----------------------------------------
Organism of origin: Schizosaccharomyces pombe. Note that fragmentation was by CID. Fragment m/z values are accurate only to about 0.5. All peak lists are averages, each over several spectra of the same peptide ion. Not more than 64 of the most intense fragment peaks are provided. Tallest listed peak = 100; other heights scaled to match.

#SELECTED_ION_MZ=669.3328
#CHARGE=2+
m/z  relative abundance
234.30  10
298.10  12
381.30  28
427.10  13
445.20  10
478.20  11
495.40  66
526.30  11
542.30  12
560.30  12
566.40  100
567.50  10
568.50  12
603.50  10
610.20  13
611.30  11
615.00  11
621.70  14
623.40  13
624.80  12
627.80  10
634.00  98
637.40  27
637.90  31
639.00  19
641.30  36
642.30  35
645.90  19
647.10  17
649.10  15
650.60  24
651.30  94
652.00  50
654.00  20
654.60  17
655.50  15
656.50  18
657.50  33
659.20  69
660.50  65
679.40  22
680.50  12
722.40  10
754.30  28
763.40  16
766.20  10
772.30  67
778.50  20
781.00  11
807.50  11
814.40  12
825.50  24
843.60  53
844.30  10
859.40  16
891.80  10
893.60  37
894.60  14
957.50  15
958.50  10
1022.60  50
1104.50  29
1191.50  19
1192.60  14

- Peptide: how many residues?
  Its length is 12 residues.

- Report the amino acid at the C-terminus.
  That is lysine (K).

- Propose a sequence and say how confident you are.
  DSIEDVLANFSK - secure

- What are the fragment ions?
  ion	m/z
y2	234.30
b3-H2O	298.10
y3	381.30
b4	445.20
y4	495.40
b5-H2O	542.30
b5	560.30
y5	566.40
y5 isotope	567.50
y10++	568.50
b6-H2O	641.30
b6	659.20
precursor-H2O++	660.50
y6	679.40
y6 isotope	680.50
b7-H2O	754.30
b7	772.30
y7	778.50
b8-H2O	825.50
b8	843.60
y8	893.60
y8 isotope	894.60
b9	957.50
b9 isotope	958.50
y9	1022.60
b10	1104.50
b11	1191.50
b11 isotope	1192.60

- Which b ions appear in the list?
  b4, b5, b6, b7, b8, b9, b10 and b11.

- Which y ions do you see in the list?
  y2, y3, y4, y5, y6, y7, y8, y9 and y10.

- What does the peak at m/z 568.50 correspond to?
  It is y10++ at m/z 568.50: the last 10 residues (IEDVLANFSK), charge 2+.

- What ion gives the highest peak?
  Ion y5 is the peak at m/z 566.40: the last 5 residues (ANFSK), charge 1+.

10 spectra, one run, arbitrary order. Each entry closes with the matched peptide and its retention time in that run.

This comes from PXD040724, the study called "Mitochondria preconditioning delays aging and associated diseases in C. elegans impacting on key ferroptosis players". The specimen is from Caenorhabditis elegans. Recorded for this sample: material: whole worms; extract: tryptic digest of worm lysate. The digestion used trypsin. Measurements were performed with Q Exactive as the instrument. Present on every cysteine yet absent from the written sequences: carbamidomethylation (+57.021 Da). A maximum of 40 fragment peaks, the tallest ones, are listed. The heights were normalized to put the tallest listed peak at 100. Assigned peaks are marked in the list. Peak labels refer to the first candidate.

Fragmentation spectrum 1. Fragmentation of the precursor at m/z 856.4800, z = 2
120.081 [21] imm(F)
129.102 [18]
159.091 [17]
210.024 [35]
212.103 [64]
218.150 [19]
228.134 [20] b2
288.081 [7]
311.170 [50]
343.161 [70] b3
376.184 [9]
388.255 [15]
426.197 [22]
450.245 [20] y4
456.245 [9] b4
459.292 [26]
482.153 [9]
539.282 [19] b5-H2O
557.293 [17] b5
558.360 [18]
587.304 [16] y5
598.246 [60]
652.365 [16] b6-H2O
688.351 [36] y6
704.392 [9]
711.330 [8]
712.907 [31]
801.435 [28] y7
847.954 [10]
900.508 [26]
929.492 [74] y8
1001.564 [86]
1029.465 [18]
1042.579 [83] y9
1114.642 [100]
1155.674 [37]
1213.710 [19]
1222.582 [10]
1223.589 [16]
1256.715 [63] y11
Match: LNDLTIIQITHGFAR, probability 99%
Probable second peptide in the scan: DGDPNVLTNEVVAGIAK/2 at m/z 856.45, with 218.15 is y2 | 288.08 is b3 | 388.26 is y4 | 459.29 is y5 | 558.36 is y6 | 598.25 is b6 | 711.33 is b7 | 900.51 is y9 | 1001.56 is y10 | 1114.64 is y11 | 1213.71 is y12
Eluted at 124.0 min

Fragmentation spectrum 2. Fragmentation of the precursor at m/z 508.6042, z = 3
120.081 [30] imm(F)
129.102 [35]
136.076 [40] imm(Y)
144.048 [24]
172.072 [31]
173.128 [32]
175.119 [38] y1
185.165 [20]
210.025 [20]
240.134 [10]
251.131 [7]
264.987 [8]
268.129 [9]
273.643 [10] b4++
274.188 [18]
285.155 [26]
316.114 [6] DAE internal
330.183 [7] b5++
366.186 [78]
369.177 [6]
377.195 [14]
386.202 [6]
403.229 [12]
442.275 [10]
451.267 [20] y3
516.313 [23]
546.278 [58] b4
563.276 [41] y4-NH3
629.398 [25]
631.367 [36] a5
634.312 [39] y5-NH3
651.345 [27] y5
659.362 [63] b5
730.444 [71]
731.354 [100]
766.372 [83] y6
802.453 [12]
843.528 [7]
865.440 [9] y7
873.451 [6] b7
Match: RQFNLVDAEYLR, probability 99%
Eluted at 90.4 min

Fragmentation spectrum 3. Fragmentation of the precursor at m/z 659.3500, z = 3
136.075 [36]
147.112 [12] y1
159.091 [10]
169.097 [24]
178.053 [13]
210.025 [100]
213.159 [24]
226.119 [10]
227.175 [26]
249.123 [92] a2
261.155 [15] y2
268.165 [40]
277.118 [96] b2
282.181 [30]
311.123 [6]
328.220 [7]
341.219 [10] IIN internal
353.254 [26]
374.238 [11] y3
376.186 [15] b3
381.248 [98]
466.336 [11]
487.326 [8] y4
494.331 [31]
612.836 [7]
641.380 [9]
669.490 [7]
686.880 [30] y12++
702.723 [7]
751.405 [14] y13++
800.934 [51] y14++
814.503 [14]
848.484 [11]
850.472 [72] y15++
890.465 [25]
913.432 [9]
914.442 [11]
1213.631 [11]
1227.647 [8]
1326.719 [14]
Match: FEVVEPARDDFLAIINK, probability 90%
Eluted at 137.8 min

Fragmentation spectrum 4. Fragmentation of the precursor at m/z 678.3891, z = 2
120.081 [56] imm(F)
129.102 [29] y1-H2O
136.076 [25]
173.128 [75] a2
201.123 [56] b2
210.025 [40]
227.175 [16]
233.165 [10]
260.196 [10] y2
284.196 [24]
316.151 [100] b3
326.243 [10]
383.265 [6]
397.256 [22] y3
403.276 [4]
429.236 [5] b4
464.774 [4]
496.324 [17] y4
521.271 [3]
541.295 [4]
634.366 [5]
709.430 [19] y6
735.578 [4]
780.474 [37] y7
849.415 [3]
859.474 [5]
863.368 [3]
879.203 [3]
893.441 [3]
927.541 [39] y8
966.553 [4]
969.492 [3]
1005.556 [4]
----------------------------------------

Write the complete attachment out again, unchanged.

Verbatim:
Organism of origin: Schizosaccharomyces pombe. Note that fragmentation was by CID. Fragment m/z values are accurate only to about 0.5. All peak lists are averages, each over several spectra of the same peptide ion. Not more than 64 of the most intense fragment peaks are provided. Tallest listed peak = 100; other heights scaled to match.

#SELECTED_ION_MZ=669.3328
#CHARGE=2+
m/z  relative abundance
234.30  10
298.10  12
381.30  28
427.10  13
445.20  10
478.20  11
495.40  66
526.30  11
542.30  12
560.30  12
566.40  100
567.50  10
568.50  12
603.50  10
610.20  13
611.30  11
615.00  11
621.70  14
623.40  13
624.80  12
627.80  10
634.00  98
637.40  27
637.90  31
639.00  19
641.30  36
642.30  35
645.90  19
647.10  17
649.10  15
650.60  24
651.30  94
652.00  50
654.00  20
654.60  17
655.50  15
656.50  18
657.50  33
659.20  69
660.50  65
679.40  22
680.50  12
722.40  10
754.30  28
763.40  16
766.20  10
772.30  67
778.50  20
781.00  11
807.50  11
814.40  12
825.50  24
843.60  53
844.30  10
859.40  16
891.80  10
893.60  37
894.60  14
957.50  15
958.50  10
1022.60  50
1104.50  29
1191.50  19
1192.60  14

- Peptide: how many residues?
  Its length is 12 residues.

- Report the amino acid at the C-terminus.
  That is lysine (K).

- Propose a sequence and say how confident you are.
  DSIEDVLANFSK - secure

- What are the fragment ions?
  ion	m/z
y2	234.30
b3-H2O	298.10
y3	381.30
b4	445.20
y4	495.40
b5-H2O	542.30
b5	560.30
y5	566.40
y5 isotope	567.50
y10++	568.50
b6-H2O	641.30
b6	659.20
precursor-H2O++	660.50
y6	679.40
y6 isotope	680.50
b7-H2O	754.30
b7	772.30
y7	778.50
b8-H2O	825.50
b8	843.60
y8	893.60
y8 isotope	894.60
b9	957.50
b9 isotope	958.50
y9	1022.60
b10	1104.50
b11	1191.50
b11 isotope	1192.60

- Which b ions appear in the list?
  b4, b5, b6, b7, b8, b9, b10 and b11.

- Which y ions do you see in the list?
  y2, y3, y4, y5, y6, y7, y8, y9 and y10.

- What does the peak at m/z 568.50 correspond to?
  It is y10++ at m/z 568.50: the last 10 residues (IEDVLANFSK), charge 2+.

- What ion gives the highest peak?
  Ion y5 is the peak at m/z 566.40: the last 5 residues (ANFSK), charge 1+.

10 spectra, one run, arbitrary order. Each entry closes with the matched peptide and its retention time in that run.

This comes from PXD040724, the study called "Mitochondria preconditioning delays aging and associated diseases in C. elegans impacting on key ferroptosis players". The specimen is from Caenorhabditis elegans. Recorded for this sample: material: whole worms; extract: tryptic digest of worm lysate. The digestion used trypsin. Measurements were performed with Q Exactive as the instrument. Present on every cysteine yet absent from the written sequences: carbamidomethylation (+57.021 Da). A maximum of 40 fragment peaks, the tallest ones, are listed. The heights were normalized to put the tallest listed peak at 100. Assigned peaks are marked in the list. Peak labels refer to the first candidate.

Fragmentation spectrum 1. Fragmentation of the precursor at m/z 856.4800, z = 2
120.081 [21] imm(F)
129.102 [18]
159.091 [17]
210.024 [35]
212.103 [64]
218.150 [19]
228.134 [20] b2
288.081 [7]
311.170 [50]
343.161 [70] b3
376.184 [9]
388.255 [15]
426.197 [22]
450.245 [20] y4
456.245 [9] b4
459.292 [26]
482.153 [9]
539.282 [19] b5-H2O
557.293 [17] b5
558.360 [18]
587.304 [16] y5
598.246 [60]
652.365 [16] b6-H2O
688.351 [36] y6
704.392 [9]
711.330 [8]
712.907 [31]
801.435 [28] y7
847.954 [10]
900.508 [26]
929.492 [74] y8
1001.564 [86]
1029.465 [18]
1042.579 [83] y9
1114.642 [100]
1155.674 [37]
1213.710 [19]
1222.582 [10]
1223.589 [16]
1256.715 [63] y11
Match: LNDLTIIQITHGFAR, probability 99%
Probable second peptide in the scan: DGDPNVLTNEVVAGIAK/2 at m/z 856.45, with 218.15 is y2 | 288.08 is b3 | 388.26 is y4 | 459.29 is y5 | 558.36 is y6 | 598.25 is b6 | 711.33 is b7 | 900.51 is y9 | 1001.56 is y10 | 1114.64 is y11 | 1213.71 is y12
Eluted at 124.0 min

Fragmentation spectrum 2. Fragmentation of the precursor at m/z 508.6042, z = 3
120.081 [30] imm(F)
129.102 [35]
136.076 [40] imm(Y)
144.048 [24]
172.072 [31]
173.128 [32]
175.119 [38] y1
185.165 [20]
210.025 [20]
240.134 [10]
251.131 [7]
264.987 [8]
268.129 [9]
273.643 [10] b4++
274.188 [18]
285.155 [26]
316.114 [6] DAE internal
330.183 [7] b5++
366.186 [78]
369.177 [6]
377.195 [14]
386.202 [6]
403.229 [12]
442.275 [10]
451.267 [20] y3
516.313 [23]
546.278 [58] b4
563.276 [41] y4-NH3
629.398 [25]
631.367 [36] a5
634.312 [39] y5-NH3
651.345 [27] y5
659.362 [63] b5
730.444 [71]
731.354 [100]
766.372 [83] y6
802.453 [12]
843.528 [7]
865.440 [9] y7
873.451 [6] b7
Match: RQFNLVDAEYLR, probability 99%
Eluted at 90.4 min

Fragmentation spectrum 3. Fragmentation of the precursor at m/z 659.3500, z = 3
136.075 [36]
147.112 [12] y1
159.091 [10]
169.097 [24]
178.053 [13]
210.025 [100]
213.159 [24]
226.119 [10]
227.175 [26]
249.123 [92] a2
261.155 [15] y2
268.165 [40]
277.118 [96] b2
282.181 [30]
311.123 [6]
328.220 [7]
341.219 [10] IIN internal
353.254 [26]
374.238 [11] y3
376.186 [15] b3
381.248 [98]
466.336 [11]
487.326 [8] y4
494.331 [31]
612.836 [7]
641.380 [9]
669.490 [7]
686.880 [30] y12++
702.723 [7]
751.405 [14] y13++
800.934 [51] y14++
814.503 [14]
848.484 [11]
850.472 [72] y15++
890.465 [25]
913.432 [9]
914.442 [11]
1213.631 [11]
1227.647 [8]
1326.719 [14]
Match: FEVVEPARDDFLAIINK, probability 90%
Eluted at 137.8 min

Fragmentation spectrum 4. Fragmentation of the precursor at m/z 678.3891, z = 2
120.081 [56] imm(F)
129.102 [29] y1-H2O
136.076 [25]
173.128 [75] a2
201.123 [56] b2
210.025 [40]
227.175 [16]
233.165 [10]
260.196 [10] y2
284.196 [24]
316.151 [100] b3
326.243 [10]
383.265 [6]
397.256 [22] y3
403.276 [4]
429.236 [5] b4
464.774 [4]
496.324 [17] y4
521.271 [3]
541.295 [4]
634.366 [5]
709.430 [19] y6
735.578 [4]
780.474 [37] y7
849.415 [3]
859.474 [5]
863.368 [3]
879.203 [3]
893.441 [3]
927.541 [39] y8
966.553 [4]
969.492 [3]
1005.556 [4]